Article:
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Humanoid Robot Justin Learning To Fix Satellites

Justin is a dexterous humanoid that can make coffee. Now it's learning to fix satellites

1 min read
Humanoid Robot Justin Learning To Fix Satellites

dlr space robot justin

Justin is a dexterous humanoid robot that can make coffee. Now it's learning to fix satellites.

Justin was developed at the Institute of Robotics and Mechatronics, part of the German Aerospace Center (DLR), in Wessling, Germany.

The robot has different configurations, including one with wheels. The space version has a head, torso, and arms, but no wheels or legs, because it will be mounted on a spacecraft or satellite.

The goal is to use Justin to repair or refuel satellites that need to be serviced. Its creators say that ideally the robot would work autonomously. To replace a module or refuel, for example, you'd just press a button and the robot would do the rest.

But that's a long-term goal. For now, the researchers are relying on another approach: robotic telepresence. A human operator controls the robot from Earth, using a head-mounted display and a kind of arm exoskeleton. That way the operator can see what the robot sees and also feel the forces the robot is experiencing.

Justin's head has two cameras, used for stereoscopic vision, which means the operator can get a sense of depth when manipulating the arms. And the arms and fingers have force and torque sensors, to provide feedback to the operator, who are able to know if, say, a screw is tight.

Watch the video to see a reporter operating the robot, which, he quips, probably "costs much more than what I can earn my entire life."

[youtube https://www.youtube.com/v/W2HusqNsIAA&hl=en_US&fs=1& expand=1]

The Conversation (0)

The Bionic-Hand Arms Race

The prosthetics industry is too focused on high-tech limbs that are complicated, costly, and often impractical

12 min read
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A photograph of a young woman with brown eyes and neck length hair dyed rose gold sits at a white table. In one hand she holds a carbon fiber robotic arm and hand. Her other arm ends near her elbow. Her short sleeve shirt has a pattern on it of illustrated hands.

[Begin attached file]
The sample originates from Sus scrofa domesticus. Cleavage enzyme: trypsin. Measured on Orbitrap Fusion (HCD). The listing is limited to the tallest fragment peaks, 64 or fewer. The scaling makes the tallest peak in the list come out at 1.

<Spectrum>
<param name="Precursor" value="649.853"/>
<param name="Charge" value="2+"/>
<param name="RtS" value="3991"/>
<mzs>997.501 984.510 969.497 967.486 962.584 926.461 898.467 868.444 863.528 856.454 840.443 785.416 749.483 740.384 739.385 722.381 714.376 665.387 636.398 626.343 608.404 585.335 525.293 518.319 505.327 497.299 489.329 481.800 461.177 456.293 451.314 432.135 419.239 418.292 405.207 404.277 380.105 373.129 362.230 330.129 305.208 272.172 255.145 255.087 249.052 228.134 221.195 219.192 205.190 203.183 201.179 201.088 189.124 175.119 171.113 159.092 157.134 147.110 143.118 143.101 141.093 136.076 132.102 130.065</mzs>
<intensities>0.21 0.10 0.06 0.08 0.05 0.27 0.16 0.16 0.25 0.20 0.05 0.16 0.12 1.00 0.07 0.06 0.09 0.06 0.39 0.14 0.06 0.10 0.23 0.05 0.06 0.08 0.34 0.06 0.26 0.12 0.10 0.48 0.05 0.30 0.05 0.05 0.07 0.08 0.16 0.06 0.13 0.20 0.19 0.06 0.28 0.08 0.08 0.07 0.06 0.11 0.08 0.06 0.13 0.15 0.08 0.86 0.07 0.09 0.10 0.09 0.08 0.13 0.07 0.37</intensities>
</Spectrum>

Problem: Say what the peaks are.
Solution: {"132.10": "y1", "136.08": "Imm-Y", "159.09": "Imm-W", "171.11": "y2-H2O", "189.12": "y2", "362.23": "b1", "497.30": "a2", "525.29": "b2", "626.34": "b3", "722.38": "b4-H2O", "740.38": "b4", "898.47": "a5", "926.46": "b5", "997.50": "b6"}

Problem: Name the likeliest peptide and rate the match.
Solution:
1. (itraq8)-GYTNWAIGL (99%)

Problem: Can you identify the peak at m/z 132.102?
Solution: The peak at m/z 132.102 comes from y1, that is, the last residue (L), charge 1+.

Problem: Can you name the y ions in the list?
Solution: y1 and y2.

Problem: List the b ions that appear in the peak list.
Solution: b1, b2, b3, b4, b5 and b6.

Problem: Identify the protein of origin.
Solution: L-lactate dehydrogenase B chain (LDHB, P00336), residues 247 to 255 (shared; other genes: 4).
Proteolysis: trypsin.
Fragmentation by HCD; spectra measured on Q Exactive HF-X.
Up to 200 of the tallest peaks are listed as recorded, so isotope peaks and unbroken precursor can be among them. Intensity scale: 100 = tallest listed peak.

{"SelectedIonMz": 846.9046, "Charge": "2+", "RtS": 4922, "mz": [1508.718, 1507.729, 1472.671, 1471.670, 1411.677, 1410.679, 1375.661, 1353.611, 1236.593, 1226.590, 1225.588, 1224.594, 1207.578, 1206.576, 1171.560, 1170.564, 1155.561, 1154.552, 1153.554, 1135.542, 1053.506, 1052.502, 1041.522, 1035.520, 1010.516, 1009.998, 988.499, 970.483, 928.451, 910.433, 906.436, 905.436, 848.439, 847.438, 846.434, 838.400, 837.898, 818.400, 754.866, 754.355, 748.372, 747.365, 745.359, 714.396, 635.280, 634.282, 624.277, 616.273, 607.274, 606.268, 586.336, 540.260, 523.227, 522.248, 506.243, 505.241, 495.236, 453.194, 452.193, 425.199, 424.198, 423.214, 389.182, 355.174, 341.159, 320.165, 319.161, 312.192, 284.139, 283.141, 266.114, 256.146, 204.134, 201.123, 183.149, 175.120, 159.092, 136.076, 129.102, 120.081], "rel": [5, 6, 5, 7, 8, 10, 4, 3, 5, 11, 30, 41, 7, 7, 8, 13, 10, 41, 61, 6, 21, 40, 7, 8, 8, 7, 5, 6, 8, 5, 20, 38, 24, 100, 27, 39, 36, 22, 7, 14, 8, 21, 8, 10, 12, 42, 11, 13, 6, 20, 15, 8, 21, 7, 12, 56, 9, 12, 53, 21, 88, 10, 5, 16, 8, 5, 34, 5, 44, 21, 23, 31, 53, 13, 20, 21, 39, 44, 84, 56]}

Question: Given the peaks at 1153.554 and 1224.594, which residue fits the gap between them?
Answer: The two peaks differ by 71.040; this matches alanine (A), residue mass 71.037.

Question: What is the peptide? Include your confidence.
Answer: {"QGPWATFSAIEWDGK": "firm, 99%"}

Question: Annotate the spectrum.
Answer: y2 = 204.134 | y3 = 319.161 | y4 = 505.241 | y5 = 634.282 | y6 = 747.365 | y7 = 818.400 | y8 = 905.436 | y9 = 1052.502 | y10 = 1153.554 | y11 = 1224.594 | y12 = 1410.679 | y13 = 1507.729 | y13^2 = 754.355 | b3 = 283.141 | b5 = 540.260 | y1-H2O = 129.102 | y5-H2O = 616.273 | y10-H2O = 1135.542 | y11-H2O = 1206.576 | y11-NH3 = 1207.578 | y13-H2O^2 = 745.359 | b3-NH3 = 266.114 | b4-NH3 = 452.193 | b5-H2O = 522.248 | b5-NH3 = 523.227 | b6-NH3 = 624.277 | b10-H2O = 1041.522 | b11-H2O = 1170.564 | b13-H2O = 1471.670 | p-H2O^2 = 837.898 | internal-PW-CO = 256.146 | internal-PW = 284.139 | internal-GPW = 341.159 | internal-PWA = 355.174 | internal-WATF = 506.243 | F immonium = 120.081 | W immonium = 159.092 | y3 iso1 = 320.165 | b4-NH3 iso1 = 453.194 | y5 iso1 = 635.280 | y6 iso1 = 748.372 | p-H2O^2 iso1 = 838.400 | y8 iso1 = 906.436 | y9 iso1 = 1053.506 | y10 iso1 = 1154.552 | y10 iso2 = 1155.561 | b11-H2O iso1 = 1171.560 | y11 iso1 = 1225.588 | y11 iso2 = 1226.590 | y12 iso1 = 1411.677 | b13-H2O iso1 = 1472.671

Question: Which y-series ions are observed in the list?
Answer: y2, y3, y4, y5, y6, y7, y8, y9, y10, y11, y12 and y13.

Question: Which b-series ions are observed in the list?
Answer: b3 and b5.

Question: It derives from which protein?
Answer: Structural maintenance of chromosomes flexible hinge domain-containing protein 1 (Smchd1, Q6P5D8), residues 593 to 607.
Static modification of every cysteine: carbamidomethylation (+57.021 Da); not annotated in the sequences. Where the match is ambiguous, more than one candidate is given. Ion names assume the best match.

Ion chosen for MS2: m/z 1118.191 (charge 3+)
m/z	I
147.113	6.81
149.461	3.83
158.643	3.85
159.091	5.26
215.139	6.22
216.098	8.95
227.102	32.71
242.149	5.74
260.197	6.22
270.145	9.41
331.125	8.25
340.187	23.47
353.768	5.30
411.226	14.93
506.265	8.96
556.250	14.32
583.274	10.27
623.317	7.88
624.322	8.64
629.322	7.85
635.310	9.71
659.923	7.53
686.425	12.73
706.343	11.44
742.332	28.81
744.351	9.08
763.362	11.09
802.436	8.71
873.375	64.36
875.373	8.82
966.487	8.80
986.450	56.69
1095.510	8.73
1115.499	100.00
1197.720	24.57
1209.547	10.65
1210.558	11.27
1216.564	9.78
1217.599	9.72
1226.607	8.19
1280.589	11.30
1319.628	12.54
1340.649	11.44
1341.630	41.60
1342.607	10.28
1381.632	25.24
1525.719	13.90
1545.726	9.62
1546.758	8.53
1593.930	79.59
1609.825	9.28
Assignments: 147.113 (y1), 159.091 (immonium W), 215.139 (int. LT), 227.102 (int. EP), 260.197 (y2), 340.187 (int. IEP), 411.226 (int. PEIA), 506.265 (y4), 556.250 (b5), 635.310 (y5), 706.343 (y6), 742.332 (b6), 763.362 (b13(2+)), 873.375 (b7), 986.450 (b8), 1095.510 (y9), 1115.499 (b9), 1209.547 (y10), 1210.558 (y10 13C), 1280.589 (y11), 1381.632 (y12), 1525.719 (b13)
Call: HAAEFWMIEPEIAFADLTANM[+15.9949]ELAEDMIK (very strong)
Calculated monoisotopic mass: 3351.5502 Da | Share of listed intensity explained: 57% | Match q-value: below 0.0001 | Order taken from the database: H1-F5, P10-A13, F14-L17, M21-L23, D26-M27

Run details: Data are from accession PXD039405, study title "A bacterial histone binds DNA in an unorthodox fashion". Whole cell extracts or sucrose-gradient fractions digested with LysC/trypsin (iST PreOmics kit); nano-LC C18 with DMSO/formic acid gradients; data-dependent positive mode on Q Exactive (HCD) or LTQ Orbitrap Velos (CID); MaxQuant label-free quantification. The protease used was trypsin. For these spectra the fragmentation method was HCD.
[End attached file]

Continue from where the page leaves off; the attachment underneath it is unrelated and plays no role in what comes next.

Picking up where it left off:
The author, Britt Young, holding her Ottobock bebionic bionic arm.

Gabriela Hasbun. Makeup: Maria Nguyen for MAC cosmetics; Hair: Joan Laqui for Living Proof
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In Jules Verne’s 1865 novel From the Earth to the Moon, members of the fictitious Baltimore Gun Club, all disabled Civil War veterans, restlessly search for a new enemy to conquer. They had spent the war innovating new, deadlier weaponry. By the war’s end, with “not quite one arm between four persons, and exactly two legs between six,” these self-taught amputee-weaponsmiths decide to repurpose their skills toward a new projectile: a rocket ship.

The story of the Baltimore Gun Club propelling themselves to the moon is about the extraordinary masculine power of the veteran, who doesn’t simply “overcome” his disability; he derives power and ambition from it. Their “crutches, wooden legs, artificial arms, steel hooks, caoutchouc [rubber] jaws, silver craniums [and] platinum noses” don’t play leading roles in their personalities—they are merely tools on their bodies. These piecemeal men are unlikely crusaders of invention with an even more unlikely mission. And yet who better to design the next great leap in technology than men remade by technology themselves?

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